My husband was a lieutenant in the army; and shortly after our marriage, his regiment being ordered to India, we left England. It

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was some time before I again heard of my humble friends, and then came tidings of a new trial that had befallen them. It was in a letter from my mother, and ran thus: “You will be sorry to hear that another and more serious affliction has befallen your old friend David. For some time past his sight has been slowly failing. Your father has interested himself to gain for him the best advice, which has unfortunately proved quite powerless to arrest the distressing malady; he is now gradually becoming blind. It is a beautiful sight to see how admirably he bears the daily sense of increasing darkness that he knows must soon end in a hopeless night. As soon as he became aware of the dread certainty, he set himself to make baskets, working with his eyes closed, “for practice,' as he said, with a smile. It makes me sad to think how we used to joke about those eyes that are so soon to shut for ever. His appearance has so much altered through affliction that you would scarcely know him; his hair is almost white, and his honest features look quite handsome now.” Grieved indeed was I to hear this sad news, and my eyes filled with tears as I pictured him sitting singing over his work, with his wife by his side and his children about his knees-whitehaired, with liis eyes closed, as he so touchingly said " for practice.” I did not doubt for an instant that he would manage as he had hitherto done, to “keep an honest face to the world;" and felt that all the afflictions in the world (and even his were not ended,) would be insufficient to daunt his noble spirit, or to reduce him to the necessity of begging his bread.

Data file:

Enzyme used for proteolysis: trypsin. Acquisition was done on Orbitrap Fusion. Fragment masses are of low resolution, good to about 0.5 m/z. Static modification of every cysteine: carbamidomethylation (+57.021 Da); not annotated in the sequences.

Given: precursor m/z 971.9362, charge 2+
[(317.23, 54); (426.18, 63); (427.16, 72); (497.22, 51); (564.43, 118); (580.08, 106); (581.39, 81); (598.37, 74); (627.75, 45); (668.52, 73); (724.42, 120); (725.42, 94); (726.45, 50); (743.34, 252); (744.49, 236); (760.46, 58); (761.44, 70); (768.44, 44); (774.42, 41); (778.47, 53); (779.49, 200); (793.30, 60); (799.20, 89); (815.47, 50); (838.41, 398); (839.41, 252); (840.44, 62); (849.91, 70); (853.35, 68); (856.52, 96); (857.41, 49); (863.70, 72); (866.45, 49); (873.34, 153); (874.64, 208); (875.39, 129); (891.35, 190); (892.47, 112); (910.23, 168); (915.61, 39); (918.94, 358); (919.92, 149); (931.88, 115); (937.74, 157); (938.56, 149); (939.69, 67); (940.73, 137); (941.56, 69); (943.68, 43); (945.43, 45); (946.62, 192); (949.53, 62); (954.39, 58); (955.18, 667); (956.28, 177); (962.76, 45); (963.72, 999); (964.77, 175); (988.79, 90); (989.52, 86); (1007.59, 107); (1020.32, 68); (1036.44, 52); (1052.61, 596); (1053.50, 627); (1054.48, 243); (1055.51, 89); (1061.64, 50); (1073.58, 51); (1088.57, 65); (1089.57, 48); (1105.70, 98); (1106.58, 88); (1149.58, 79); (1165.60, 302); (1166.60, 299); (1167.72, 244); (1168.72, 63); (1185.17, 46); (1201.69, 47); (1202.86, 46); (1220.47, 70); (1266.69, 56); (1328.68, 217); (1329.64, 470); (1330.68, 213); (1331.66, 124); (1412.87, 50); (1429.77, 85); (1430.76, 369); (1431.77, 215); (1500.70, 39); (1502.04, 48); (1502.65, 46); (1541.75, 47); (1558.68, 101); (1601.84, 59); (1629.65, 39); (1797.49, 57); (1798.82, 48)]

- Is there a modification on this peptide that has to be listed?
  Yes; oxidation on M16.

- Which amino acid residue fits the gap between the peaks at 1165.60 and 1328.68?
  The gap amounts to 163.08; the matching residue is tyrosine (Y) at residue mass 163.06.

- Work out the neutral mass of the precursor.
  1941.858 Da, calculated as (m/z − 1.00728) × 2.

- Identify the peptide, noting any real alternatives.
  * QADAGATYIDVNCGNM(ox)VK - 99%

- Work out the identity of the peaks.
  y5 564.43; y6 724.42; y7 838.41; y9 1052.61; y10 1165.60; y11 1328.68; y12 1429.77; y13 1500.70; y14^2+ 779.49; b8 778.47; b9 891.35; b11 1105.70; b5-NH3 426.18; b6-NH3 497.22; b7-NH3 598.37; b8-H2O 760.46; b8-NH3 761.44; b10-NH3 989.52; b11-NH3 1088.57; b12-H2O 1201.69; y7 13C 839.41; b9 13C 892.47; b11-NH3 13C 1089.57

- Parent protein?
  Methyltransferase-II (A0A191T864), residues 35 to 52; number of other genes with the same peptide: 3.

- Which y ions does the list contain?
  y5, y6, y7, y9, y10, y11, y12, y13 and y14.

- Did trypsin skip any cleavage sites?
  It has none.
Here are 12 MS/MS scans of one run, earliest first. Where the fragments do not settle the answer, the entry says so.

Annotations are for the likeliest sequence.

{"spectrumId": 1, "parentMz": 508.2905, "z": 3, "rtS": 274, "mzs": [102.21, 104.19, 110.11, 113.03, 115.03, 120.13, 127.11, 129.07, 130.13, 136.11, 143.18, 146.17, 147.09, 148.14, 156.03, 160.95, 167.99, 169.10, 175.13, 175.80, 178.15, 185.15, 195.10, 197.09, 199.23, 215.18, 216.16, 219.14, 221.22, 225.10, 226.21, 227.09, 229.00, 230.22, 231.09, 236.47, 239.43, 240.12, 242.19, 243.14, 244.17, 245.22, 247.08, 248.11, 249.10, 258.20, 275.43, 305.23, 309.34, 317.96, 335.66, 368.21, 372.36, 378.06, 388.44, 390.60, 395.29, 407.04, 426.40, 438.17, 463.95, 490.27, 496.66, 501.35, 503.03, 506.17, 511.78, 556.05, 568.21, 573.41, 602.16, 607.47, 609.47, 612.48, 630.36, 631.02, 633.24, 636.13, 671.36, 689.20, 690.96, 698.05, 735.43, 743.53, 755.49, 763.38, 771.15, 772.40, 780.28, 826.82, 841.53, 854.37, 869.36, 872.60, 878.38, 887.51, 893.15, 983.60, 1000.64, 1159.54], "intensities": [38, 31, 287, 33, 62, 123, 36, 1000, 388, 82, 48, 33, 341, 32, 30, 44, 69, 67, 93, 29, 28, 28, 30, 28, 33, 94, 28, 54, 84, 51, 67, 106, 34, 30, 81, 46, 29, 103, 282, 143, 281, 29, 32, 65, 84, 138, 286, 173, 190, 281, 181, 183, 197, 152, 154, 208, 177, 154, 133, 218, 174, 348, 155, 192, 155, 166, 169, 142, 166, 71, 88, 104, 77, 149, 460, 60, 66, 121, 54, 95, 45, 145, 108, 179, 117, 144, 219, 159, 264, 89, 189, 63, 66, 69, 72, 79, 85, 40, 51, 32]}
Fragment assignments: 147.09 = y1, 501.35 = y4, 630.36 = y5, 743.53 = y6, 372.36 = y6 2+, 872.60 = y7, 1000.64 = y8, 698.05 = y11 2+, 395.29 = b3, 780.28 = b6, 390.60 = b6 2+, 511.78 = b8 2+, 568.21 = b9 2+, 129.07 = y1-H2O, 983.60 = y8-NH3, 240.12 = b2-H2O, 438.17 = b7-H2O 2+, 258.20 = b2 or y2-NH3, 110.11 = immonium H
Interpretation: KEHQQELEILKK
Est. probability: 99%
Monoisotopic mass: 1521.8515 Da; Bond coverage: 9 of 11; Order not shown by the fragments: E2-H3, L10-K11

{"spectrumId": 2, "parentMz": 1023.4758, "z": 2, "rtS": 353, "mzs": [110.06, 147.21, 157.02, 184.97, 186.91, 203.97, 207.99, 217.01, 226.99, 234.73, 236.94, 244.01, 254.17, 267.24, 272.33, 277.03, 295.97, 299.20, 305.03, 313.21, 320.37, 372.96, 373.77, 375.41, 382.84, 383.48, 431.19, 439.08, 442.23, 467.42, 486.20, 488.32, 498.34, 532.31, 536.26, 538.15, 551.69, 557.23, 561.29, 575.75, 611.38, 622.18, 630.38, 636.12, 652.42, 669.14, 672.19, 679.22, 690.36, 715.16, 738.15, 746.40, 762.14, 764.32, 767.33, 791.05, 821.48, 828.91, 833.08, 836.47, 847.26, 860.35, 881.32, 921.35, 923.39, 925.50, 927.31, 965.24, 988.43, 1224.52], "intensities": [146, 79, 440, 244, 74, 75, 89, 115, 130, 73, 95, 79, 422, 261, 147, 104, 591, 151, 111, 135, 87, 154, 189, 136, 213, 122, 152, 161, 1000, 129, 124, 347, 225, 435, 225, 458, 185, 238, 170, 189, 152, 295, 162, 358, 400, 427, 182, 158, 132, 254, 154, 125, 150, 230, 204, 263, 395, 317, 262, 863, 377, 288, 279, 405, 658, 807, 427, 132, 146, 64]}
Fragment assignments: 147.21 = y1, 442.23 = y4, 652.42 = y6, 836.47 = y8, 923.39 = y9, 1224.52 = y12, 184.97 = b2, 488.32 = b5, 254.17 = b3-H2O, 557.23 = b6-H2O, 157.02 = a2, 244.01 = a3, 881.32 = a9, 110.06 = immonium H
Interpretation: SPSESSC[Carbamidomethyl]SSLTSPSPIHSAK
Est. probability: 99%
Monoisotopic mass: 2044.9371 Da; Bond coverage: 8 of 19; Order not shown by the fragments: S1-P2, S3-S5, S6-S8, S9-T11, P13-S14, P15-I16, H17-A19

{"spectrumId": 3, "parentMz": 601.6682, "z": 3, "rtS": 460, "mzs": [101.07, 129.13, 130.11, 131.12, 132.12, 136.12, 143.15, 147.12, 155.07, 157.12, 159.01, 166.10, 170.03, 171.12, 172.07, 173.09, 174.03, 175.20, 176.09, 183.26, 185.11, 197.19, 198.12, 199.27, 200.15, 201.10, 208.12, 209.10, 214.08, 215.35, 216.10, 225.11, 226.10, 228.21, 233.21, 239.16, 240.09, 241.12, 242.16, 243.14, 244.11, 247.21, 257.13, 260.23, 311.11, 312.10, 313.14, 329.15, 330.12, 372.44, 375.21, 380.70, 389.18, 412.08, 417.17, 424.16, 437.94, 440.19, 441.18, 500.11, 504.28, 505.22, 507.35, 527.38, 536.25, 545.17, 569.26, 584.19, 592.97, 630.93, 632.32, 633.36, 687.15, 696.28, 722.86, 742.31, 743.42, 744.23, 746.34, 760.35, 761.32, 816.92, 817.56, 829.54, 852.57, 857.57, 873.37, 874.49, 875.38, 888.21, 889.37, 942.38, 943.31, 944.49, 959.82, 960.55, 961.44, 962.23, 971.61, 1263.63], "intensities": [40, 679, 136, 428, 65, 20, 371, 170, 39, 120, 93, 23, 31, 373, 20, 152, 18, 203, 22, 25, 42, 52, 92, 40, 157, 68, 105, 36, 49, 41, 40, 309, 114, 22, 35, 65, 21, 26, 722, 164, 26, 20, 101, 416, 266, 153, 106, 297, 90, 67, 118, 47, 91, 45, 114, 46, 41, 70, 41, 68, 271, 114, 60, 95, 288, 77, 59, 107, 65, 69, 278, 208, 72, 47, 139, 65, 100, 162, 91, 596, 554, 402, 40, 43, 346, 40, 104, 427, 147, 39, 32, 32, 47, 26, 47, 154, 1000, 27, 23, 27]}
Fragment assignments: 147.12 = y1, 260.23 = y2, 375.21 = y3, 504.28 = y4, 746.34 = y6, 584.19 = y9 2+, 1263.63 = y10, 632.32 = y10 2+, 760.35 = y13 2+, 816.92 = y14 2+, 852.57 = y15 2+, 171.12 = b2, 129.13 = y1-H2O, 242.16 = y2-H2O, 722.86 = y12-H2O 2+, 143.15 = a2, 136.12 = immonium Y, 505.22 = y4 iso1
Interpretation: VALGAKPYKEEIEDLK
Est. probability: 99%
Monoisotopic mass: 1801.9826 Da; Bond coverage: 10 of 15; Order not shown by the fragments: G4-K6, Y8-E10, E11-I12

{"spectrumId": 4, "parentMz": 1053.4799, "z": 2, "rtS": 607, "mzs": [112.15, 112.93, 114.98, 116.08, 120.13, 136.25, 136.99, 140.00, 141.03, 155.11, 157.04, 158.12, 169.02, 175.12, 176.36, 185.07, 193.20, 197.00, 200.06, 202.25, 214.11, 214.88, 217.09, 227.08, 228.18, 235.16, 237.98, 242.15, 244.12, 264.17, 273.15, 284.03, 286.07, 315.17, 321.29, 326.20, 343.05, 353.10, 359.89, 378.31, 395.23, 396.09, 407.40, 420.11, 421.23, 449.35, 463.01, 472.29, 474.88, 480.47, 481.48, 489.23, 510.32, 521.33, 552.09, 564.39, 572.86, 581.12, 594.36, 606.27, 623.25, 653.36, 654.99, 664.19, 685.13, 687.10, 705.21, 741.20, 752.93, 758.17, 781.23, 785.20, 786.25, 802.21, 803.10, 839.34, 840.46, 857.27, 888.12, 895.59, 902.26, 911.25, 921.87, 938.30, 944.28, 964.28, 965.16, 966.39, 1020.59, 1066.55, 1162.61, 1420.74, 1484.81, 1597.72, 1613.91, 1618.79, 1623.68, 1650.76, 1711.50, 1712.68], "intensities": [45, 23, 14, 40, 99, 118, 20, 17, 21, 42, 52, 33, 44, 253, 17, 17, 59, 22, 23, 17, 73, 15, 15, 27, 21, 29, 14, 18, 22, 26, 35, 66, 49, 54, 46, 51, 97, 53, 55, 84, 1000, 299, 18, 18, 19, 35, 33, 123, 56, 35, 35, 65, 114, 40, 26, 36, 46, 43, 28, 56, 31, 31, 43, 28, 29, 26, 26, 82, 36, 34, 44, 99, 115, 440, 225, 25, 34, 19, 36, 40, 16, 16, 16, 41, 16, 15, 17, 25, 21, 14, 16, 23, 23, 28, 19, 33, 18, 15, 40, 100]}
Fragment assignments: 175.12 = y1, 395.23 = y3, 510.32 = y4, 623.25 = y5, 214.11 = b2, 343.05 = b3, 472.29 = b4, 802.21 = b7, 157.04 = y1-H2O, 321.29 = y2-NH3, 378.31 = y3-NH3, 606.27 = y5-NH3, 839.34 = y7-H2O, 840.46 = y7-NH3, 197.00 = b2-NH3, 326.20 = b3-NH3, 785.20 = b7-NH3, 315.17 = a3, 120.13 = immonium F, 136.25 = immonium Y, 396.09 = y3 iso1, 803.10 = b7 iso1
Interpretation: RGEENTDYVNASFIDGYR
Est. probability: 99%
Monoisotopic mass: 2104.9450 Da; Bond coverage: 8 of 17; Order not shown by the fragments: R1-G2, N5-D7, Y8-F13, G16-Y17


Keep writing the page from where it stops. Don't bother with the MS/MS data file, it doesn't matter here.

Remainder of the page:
Each mail brought tidings of his slow descent into the valley of night, though it was almost a year before the full affliction came. Cheerful before, my mother wrote that he seemed cven more so now, and managed, by dint of hard work and the increasing commissions of his friends, to keep himself, his wife, and his family of two children beyond the reach of want. Then we moved again, and I heard no more of him. till, after fifteen years' absence, I arrived, a widow, in England.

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CHAPTER IV.-THE ORATORIO.